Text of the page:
As Canadians, one system that distinguishes us from other nations is our universal health care provision. Canada invests in its people, taking care of the sick or wounded displaying our values of equity and solidarity. Though our heart may be in the right place, the road to equitable provision of all facets of health care is difficult and complicated, with financial, political, and social barriers leaving many Canadians underserviced. In 2012, Statistics Canada revealed that 1.6million Canadians requiring mental health services found that help was unavailable or insufficient. A majority of this demographic indicated that failure of the health care system was due to budget cuts or lack of accessibility, or personal circumstances such as social stigma and scheduling conflicts.
As counsellors and therapists, we wish that all Canadians can access sufficient mental health services, but how can we satisfy the great demand of mental health needs when there are so many kinks in the system?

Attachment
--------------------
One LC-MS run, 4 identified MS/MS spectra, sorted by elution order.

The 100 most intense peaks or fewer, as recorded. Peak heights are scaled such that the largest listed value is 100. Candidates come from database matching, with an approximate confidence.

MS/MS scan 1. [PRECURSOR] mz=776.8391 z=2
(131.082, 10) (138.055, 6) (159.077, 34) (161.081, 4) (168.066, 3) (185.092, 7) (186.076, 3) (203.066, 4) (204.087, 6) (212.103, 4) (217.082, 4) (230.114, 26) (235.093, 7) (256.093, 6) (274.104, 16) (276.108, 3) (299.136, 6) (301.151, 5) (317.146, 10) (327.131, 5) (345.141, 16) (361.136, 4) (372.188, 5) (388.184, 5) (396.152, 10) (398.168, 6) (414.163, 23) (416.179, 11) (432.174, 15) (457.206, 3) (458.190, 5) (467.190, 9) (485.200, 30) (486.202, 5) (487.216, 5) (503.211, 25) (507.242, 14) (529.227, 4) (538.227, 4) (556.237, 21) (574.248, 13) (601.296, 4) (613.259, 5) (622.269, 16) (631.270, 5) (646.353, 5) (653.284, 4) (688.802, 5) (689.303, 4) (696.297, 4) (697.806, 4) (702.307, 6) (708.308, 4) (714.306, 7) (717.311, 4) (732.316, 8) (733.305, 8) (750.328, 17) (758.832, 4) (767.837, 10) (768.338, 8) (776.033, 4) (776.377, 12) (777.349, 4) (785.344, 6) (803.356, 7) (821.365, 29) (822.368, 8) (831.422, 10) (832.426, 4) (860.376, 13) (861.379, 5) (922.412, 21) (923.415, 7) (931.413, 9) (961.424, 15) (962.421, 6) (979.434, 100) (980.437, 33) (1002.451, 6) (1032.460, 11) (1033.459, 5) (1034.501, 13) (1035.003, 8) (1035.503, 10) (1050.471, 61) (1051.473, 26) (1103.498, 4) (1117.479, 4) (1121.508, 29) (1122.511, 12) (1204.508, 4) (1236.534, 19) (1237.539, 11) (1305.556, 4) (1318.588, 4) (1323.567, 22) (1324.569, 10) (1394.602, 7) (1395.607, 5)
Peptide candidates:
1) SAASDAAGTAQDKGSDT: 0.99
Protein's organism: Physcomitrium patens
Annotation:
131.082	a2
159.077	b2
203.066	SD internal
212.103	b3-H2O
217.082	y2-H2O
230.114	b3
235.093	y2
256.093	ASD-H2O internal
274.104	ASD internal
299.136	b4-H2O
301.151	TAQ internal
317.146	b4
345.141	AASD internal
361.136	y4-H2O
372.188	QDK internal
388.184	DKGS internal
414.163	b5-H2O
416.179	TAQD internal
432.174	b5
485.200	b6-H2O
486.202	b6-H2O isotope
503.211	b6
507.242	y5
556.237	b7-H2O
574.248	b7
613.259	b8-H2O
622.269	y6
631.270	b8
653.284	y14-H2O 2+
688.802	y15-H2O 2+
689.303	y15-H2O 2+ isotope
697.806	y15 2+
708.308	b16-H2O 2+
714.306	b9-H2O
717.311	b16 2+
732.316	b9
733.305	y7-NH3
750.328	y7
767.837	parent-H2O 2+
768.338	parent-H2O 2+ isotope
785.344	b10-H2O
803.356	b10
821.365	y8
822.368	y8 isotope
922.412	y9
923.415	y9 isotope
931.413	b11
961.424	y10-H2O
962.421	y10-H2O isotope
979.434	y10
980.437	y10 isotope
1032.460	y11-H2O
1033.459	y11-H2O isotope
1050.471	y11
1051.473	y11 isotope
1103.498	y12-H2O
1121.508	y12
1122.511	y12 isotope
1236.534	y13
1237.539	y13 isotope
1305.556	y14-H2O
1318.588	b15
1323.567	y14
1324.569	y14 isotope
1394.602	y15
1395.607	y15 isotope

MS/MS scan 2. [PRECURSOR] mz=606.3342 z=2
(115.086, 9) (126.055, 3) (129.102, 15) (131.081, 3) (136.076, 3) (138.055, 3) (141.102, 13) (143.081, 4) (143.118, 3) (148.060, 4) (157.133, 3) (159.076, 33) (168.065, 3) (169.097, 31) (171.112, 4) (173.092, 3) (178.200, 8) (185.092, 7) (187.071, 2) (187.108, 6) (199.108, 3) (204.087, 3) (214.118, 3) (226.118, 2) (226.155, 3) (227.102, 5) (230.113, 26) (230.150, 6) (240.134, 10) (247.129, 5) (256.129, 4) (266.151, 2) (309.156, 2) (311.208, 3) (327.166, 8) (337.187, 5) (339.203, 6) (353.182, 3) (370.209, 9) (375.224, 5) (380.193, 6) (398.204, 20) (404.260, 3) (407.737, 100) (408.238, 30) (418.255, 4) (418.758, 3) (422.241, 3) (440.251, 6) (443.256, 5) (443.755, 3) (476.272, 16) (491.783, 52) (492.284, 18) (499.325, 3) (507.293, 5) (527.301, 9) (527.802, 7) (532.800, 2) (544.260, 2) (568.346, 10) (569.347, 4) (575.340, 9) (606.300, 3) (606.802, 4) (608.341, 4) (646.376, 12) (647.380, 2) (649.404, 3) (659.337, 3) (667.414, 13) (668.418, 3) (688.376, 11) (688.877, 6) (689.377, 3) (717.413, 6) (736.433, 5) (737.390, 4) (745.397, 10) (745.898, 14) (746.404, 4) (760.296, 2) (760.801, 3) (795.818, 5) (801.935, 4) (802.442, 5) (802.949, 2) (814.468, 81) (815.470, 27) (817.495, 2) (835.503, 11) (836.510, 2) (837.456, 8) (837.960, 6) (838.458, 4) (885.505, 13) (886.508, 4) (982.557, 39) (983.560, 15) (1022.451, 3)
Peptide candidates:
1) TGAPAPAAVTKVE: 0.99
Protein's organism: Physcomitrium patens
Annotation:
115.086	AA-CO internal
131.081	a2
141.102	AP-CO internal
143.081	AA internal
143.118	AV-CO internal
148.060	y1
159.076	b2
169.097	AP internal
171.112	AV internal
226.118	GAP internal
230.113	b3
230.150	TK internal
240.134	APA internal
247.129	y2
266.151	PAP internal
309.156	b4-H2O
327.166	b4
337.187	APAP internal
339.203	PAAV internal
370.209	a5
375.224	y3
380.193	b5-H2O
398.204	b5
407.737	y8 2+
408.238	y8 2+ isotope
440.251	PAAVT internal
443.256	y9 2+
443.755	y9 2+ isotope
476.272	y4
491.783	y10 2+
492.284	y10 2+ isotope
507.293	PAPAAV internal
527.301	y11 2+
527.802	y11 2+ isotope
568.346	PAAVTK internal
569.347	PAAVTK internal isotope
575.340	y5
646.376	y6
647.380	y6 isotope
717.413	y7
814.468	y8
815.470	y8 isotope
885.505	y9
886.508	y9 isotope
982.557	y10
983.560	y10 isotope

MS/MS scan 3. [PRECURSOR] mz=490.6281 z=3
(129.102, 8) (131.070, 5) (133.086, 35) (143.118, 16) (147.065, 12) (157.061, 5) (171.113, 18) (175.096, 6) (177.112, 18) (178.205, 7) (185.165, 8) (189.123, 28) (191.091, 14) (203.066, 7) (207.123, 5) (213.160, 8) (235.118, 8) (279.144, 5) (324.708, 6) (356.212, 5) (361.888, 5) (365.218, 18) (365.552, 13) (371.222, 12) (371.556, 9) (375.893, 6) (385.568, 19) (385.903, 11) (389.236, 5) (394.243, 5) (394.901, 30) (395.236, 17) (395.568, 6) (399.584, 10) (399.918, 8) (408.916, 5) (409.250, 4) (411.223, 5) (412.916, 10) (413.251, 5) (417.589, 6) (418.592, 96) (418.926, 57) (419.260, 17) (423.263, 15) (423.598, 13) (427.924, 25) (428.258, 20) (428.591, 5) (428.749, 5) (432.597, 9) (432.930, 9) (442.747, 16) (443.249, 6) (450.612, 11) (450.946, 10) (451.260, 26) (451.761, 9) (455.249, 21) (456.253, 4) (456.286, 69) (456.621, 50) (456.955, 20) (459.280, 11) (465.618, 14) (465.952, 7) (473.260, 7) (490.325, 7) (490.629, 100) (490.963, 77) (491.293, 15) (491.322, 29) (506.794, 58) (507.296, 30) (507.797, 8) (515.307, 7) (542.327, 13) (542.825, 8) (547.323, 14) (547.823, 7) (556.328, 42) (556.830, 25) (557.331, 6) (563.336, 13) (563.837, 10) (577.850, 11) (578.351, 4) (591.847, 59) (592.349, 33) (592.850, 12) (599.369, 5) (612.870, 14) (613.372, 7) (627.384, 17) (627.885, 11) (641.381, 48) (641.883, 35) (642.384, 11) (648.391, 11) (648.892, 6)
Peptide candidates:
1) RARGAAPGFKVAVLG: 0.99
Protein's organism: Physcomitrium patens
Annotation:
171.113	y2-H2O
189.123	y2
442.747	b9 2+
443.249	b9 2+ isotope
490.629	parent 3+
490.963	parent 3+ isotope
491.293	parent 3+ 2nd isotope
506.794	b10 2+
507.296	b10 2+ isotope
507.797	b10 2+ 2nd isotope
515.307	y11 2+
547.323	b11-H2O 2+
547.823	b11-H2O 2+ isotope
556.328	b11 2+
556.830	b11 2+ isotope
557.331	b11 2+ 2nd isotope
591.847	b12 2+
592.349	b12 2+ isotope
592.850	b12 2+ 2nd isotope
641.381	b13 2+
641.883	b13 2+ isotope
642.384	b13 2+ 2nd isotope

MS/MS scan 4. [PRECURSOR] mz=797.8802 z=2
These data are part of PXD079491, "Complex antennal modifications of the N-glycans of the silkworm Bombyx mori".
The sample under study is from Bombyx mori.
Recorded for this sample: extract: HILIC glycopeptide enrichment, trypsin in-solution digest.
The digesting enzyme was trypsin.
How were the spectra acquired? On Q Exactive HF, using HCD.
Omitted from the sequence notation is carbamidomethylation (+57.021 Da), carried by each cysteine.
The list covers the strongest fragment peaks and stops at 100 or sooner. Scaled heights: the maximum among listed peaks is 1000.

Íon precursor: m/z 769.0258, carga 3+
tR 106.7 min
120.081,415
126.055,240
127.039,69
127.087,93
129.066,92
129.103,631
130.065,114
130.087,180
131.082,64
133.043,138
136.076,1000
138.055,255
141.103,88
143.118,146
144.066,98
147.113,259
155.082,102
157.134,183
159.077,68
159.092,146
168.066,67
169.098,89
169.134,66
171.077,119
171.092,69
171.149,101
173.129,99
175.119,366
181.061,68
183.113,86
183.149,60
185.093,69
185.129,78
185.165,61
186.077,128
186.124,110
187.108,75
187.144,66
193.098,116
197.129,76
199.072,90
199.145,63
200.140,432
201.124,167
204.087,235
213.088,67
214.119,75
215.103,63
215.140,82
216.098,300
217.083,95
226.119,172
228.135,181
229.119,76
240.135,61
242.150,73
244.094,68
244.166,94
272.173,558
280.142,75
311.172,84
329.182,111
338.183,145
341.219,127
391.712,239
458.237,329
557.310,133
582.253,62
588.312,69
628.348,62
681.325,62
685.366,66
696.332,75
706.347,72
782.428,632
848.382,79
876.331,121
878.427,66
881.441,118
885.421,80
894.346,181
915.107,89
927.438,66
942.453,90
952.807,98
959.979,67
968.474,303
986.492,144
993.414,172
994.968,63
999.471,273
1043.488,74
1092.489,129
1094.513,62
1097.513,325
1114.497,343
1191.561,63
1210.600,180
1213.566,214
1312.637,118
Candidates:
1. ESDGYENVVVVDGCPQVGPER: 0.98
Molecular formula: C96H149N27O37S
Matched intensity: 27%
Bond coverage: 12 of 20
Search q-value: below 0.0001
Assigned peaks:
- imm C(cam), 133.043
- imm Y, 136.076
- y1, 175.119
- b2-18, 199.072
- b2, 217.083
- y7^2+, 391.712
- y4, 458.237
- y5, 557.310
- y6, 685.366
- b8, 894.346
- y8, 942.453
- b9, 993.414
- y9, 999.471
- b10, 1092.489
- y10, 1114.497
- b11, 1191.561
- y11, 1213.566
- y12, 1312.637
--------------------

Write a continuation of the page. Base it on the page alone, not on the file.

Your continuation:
Information technology (IT) has captured every aspect of daily life. Shopping, banking, networking, research, and a multitude of other activities can be done online. Due to its ease of access, portability, and shrinking barrier of entry, people from all walks of life and social economic backgrounds can access these resources. Furthermore, IT has pushed the boundaries in all fields, leading to a global change in business, governance, and communication. Continue reading
*The views expressed by our authors are personal opinions and do not necessarily reflect the views of the CCPA